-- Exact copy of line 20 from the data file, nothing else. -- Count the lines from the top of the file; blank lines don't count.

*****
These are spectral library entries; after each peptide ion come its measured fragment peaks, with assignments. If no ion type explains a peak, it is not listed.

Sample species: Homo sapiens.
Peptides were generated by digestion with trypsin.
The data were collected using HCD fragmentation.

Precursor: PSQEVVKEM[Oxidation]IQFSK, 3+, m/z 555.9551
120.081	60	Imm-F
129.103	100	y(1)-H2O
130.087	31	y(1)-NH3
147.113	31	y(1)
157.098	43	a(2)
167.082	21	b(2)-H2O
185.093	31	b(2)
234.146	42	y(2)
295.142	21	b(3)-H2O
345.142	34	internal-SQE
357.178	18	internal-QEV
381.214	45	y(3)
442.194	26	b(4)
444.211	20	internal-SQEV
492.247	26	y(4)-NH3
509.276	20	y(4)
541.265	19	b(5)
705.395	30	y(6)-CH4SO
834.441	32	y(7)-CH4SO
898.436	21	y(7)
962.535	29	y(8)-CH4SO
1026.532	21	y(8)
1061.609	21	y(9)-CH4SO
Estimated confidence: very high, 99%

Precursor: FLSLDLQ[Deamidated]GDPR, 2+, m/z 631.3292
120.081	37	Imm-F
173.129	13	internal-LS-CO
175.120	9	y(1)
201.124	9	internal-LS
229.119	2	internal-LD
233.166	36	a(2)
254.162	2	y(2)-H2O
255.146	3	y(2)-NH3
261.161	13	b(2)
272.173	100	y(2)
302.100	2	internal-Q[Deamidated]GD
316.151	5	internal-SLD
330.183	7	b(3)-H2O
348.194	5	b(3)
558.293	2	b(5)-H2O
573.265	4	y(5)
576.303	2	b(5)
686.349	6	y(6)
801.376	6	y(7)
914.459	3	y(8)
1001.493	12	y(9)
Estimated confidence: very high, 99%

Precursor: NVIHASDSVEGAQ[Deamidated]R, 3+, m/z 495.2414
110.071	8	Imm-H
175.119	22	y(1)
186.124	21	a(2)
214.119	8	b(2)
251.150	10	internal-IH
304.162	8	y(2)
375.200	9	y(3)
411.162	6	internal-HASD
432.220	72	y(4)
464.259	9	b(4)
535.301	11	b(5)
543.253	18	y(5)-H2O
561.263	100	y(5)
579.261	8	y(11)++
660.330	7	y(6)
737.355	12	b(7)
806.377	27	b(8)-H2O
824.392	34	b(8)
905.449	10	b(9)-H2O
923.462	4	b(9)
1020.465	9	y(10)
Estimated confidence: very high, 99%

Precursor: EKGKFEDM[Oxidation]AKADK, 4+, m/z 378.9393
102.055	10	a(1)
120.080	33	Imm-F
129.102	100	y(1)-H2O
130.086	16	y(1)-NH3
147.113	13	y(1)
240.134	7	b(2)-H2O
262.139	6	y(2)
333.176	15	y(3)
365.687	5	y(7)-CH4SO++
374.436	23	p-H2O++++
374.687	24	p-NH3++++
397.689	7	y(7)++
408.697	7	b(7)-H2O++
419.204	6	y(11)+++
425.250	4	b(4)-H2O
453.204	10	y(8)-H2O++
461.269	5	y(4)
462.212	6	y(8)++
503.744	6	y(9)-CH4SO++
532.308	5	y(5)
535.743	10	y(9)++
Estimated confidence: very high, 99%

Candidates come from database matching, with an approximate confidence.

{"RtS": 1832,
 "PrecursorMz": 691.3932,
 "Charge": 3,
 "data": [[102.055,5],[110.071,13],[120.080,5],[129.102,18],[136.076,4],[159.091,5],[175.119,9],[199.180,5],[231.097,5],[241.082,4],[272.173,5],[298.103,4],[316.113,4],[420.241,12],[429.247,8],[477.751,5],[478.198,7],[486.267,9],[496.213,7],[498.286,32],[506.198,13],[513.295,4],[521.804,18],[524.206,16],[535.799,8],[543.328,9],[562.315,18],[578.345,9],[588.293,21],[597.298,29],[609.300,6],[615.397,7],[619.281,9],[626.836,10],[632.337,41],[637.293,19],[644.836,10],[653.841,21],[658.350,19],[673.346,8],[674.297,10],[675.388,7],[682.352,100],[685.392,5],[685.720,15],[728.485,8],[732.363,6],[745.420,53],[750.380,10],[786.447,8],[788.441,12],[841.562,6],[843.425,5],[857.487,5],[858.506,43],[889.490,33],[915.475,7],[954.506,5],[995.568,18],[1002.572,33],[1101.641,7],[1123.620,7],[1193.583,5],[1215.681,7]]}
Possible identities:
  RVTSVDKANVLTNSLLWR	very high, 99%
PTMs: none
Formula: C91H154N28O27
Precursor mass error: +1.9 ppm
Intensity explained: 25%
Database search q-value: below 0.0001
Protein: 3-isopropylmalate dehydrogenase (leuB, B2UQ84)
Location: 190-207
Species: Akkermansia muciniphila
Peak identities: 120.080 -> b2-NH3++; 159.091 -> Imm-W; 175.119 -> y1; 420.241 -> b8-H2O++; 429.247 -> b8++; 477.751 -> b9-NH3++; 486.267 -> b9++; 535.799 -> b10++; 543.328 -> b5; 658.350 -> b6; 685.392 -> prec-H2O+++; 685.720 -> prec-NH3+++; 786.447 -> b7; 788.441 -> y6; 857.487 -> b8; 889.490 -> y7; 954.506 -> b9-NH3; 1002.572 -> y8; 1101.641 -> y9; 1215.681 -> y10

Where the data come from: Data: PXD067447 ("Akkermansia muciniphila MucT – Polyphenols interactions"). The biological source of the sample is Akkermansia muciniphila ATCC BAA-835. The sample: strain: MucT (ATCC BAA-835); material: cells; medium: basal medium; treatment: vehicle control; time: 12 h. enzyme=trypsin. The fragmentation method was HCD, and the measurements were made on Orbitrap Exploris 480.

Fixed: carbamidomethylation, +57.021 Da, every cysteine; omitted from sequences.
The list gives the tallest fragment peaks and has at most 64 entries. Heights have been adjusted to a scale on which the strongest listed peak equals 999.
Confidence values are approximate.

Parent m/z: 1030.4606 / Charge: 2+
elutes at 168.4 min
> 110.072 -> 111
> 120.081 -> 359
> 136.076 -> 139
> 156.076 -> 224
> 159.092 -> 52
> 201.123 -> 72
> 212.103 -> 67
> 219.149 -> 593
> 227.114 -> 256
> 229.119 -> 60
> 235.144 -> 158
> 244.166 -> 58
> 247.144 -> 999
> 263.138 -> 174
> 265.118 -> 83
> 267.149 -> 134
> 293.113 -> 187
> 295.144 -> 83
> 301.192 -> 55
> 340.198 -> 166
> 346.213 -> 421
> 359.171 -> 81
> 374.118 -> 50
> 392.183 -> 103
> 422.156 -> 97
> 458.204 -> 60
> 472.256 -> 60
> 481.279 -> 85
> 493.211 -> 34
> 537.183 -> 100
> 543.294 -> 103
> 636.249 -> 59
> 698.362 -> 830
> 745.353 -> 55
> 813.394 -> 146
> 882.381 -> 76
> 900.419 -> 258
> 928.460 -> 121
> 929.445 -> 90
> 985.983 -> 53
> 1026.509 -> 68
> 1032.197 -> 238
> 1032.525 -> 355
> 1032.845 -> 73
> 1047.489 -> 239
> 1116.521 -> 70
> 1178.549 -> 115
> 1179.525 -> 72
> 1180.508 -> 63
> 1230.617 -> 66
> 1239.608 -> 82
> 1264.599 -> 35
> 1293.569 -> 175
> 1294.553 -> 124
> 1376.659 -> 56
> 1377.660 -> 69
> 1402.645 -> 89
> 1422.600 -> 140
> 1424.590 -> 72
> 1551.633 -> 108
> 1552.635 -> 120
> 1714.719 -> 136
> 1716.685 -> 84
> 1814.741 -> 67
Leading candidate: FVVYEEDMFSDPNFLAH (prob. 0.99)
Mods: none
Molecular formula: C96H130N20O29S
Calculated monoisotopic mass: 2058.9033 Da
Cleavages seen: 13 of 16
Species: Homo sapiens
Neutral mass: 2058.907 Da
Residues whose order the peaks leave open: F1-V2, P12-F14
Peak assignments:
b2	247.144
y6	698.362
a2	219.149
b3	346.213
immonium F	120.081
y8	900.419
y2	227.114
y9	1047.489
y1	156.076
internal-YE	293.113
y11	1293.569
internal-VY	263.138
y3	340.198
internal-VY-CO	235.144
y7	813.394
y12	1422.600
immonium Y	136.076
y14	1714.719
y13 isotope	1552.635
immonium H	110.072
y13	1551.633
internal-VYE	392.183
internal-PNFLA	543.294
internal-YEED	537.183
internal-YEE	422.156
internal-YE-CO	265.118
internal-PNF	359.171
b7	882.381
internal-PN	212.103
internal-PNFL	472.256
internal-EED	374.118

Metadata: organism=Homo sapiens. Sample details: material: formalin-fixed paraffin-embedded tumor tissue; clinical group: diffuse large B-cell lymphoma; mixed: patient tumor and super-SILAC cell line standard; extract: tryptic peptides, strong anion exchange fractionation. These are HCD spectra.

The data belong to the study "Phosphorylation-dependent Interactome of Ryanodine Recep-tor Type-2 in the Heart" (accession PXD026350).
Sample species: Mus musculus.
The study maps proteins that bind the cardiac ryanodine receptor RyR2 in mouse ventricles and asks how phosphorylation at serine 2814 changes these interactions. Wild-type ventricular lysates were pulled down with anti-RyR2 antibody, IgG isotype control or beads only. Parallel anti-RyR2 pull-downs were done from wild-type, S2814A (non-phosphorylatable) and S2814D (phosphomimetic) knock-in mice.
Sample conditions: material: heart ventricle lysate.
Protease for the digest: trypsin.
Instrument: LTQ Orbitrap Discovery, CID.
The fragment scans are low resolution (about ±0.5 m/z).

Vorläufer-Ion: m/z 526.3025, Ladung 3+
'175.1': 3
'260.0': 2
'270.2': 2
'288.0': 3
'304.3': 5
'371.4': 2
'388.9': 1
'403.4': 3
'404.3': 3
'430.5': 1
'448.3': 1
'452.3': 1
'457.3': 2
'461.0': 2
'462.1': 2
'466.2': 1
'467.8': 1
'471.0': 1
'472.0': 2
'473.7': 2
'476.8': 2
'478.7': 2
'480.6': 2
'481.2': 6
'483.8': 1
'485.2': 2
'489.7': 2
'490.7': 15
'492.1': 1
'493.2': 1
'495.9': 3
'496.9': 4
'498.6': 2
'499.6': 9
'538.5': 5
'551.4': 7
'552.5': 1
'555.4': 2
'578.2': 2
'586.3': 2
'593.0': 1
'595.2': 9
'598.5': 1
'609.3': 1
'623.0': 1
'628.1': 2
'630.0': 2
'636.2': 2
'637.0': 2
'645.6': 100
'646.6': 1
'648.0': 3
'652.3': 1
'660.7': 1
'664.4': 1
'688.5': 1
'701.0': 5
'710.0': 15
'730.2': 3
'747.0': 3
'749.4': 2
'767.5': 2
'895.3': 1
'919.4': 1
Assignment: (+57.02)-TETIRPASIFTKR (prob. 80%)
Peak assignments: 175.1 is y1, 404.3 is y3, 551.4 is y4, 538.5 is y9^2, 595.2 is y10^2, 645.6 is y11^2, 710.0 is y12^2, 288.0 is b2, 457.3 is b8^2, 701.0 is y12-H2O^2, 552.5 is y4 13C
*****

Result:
492.247	26	y(4)-NH3